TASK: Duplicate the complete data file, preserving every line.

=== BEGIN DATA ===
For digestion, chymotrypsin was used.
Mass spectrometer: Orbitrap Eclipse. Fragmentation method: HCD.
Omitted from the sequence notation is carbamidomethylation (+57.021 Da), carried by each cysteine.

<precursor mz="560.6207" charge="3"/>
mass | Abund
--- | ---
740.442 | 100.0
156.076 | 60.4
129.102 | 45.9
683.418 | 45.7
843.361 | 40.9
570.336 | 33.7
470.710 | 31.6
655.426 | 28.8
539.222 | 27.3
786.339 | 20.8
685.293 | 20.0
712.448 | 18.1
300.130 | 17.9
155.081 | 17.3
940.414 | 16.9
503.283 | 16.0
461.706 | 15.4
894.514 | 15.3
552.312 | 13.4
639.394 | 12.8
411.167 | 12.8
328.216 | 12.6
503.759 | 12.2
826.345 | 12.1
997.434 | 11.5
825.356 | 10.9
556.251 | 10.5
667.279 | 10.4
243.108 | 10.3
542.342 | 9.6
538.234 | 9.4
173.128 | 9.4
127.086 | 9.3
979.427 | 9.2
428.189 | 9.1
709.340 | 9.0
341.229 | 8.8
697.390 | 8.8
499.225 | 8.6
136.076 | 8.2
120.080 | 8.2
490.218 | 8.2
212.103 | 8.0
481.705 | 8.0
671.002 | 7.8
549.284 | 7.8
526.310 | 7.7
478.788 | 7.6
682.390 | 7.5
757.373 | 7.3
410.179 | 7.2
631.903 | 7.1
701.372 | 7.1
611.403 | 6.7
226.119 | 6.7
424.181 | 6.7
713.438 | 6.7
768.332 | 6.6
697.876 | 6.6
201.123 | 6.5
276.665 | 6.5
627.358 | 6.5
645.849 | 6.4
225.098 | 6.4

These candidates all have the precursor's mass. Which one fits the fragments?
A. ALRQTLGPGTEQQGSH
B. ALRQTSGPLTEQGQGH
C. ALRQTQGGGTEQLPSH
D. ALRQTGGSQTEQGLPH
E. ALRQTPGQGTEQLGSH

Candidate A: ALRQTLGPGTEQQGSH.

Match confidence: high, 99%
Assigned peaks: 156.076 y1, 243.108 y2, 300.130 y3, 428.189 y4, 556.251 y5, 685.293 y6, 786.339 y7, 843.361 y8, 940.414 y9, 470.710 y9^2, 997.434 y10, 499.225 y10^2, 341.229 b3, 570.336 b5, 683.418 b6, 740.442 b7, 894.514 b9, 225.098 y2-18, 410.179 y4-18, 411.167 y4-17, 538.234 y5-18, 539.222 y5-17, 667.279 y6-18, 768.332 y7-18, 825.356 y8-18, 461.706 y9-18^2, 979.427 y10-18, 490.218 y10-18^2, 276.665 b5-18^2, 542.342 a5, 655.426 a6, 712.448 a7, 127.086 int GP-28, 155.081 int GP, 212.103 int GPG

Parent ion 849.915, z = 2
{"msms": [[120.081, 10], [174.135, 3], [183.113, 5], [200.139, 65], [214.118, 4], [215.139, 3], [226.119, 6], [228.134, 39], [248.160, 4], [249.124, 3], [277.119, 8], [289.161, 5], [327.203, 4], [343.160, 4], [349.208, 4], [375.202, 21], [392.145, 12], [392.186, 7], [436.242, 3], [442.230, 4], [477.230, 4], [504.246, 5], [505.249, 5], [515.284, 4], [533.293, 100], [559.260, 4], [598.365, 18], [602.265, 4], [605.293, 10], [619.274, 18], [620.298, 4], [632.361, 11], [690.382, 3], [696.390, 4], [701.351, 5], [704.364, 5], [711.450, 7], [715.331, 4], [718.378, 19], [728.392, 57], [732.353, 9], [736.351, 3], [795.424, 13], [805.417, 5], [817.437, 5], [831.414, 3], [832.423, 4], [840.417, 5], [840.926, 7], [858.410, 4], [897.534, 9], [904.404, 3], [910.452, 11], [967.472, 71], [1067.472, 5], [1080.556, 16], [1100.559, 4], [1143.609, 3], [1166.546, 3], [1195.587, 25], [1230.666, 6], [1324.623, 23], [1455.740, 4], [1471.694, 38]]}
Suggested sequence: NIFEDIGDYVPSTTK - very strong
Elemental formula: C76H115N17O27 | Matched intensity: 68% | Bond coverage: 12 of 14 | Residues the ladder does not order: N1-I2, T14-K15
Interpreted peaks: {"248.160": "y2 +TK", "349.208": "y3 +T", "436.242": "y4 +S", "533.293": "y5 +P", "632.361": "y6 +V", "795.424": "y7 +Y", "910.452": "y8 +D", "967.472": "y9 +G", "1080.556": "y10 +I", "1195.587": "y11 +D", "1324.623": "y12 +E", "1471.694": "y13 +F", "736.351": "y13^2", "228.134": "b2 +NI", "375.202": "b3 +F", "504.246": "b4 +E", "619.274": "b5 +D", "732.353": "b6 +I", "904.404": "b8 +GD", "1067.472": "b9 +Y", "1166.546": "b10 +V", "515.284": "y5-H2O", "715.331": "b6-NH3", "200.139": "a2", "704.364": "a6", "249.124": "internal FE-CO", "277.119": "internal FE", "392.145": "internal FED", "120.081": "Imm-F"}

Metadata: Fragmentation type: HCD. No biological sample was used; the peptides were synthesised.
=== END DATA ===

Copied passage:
For digestion, chymotrypsin was used.
Mass spectrometer: Orbitrap Eclipse. Fragmentation method: HCD.
Omitted from the sequence notation is carbamidomethylation (+57.021 Da), carried by each cysteine.

<precursor mz="560.6207" charge="3"/>
mass | Abund
--- | ---
740.442 | 100.0
156.076 | 60.4
129.102 | 45.9
683.418 | 45.7
843.361 | 40.9
570.336 | 33.7
470.710 | 31.6
655.426 | 28.8
539.222 | 27.3
786.339 | 20.8
685.293 | 20.0
712.448 | 18.1
300.130 | 17.9
155.081 | 17.3
940.414 | 16.9
503.283 | 16.0
461.706 | 15.4
894.514 | 15.3
552.312 | 13.4
639.394 | 12.8
411.167 | 12.8
328.216 | 12.6
503.759 | 12.2
826.345 | 12.1
997.434 | 11.5
825.356 | 10.9
556.251 | 10.5
667.279 | 10.4
243.108 | 10.3
542.342 | 9.6
538.234 | 9.4
173.128 | 9.4
127.086 | 9.3
979.427 | 9.2
428.189 | 9.1
709.340 | 9.0
341.229 | 8.8
697.390 | 8.8
499.225 | 8.6
136.076 | 8.2
120.080 | 8.2
490.218 | 8.2
212.103 | 8.0
481.705 | 8.0
671.002 | 7.8
549.284 | 7.8
526.310 | 7.7
478.788 | 7.6
682.390 | 7.5
757.373 | 7.3
410.179 | 7.2
631.903 | 7.1
701.372 | 7.1
611.403 | 6.7
226.119 | 6.7
424.181 | 6.7
713.438 | 6.7
768.332 | 6.6
697.876 | 6.6
201.123 | 6.5
276.665 | 6.5
627.358 | 6.5
645.849 | 6.4
225.098 | 6.4

These candidates all have the precursor's mass. Which one fits the fragments?
A. ALRQTLGPGTEQQGSH
B. ALRQTSGPLTEQGQGH
C. ALRQTQGGGTEQLPSH
D. ALRQTGGSQTEQGLPH
E. ALRQTPGQGTEQLGSH

Candidate A: ALRQTLGPGTEQQGSH.

Match confidence: high, 99%
Assigned peaks: 156.076 y1, 243.108 y2, 300.130 y3, 428.189 y4, 556.251 y5, 685.293 y6, 786.339 y7, 843.361 y8, 940.414 y9, 470.710 y9^2, 997.434 y10, 499.225 y10^2, 341.229 b3, 570.336 b5, 683.418 b6, 740.442 b7, 894.514 b9, 225.098 y2-18, 410.179 y4-18, 411.167 y4-17, 538.234 y5-18, 539.222 y5-17, 667.279 y6-18, 768.332 y7-18, 825.356 y8-18, 461.706 y9-18^2, 979.427 y10-18, 490.218 y10-18^2, 276.665 b5-18^2, 542.342 a5, 655.426 a6, 712.448 a7, 127.086 int GP-28, 155.081 int GP, 212.103 int GPG

Parent ion 849.915, z = 2
{"msms": [[120.081, 10], [174.135, 3], [183.113, 5], [200.139, 65], [214.118, 4], [215.139, 3], [226.119, 6], [228.134, 39], [248.160, 4], [249.124, 3], [277.119, 8], [289.161, 5], [327.203, 4], [343.160, 4], [349.208, 4], [375.202, 21], [392.145, 12], [392.186, 7], [436.242, 3], [442.230, 4], [477.230, 4], [504.246, 5], [505.249, 5], [515.284, 4], [533.293, 100], [559.260, 4], [598.365, 18], [602.265, 4], [605.293, 10], [619.274, 18], [620.298, 4], [632.361, 11], [690.382, 3], [696.390, 4], [701.351, 5], [704.364, 5], [711.450, 7], [715.331, 4], [718.378, 19], [728.392, 57], [732.353, 9], [736.351, 3], [795.424, 13], [805.417, 5], [817.437, 5], [831.414, 3], [832.423, 4], [840.417, 5], [840.926, 7], [858.410, 4], [897.534, 9], [904.404, 3], [910.452, 11], [967.472, 71], [1067.472, 5], [1080.556, 16], [1100.559, 4], [1143.609, 3], [1166.546, 3], [1195.587, 25], [1230.666, 6], [1324.623, 23], [1455.740, 4], [1471.694, 38]]}
Suggested sequence: NIFEDIGDYVPSTTK - very strong
Elemental formula: C76H115N17O27 | Matched intensity: 68% | Bond coverage: 12 of 14 | Residues the ladder does not order: N1-I2, T14-K15
Interpreted peaks: {"248.160": "y2 +TK", "349.208": "y3 +T", "436.242": "y4 +S", "533.293": "y5 +P", "632.361": "y6 +V", "795.424": "y7 +Y", "910.452": "y8 +D", "967.472": "y9 +G", "1080.556": "y10 +I", "1195.587": "y11 +D", "1324.623": "y12 +E", "1471.694": "y13 +F", "736.351": "y13^2", "228.134": "b2 +NI", "375.202": "b3 +F", "504.246": "b4 +E", "619.274": "b5 +D", "732.353": "b6 +I", "904.404": "b8 +GD", "1067.472": "b9 +Y", "1166.546": "b10 +V", "515.284": "y5-H2O", "715.331": "b6-NH3", "200.139": "a2", "704.364": "a6", "249.124": "internal FE-CO", "277.119": "internal FE", "392.145": "internal FED", "120.081": "Imm-F"}

Metadata: Fragmentation type: HCD. No biological sample was used; the peptides were synthesised.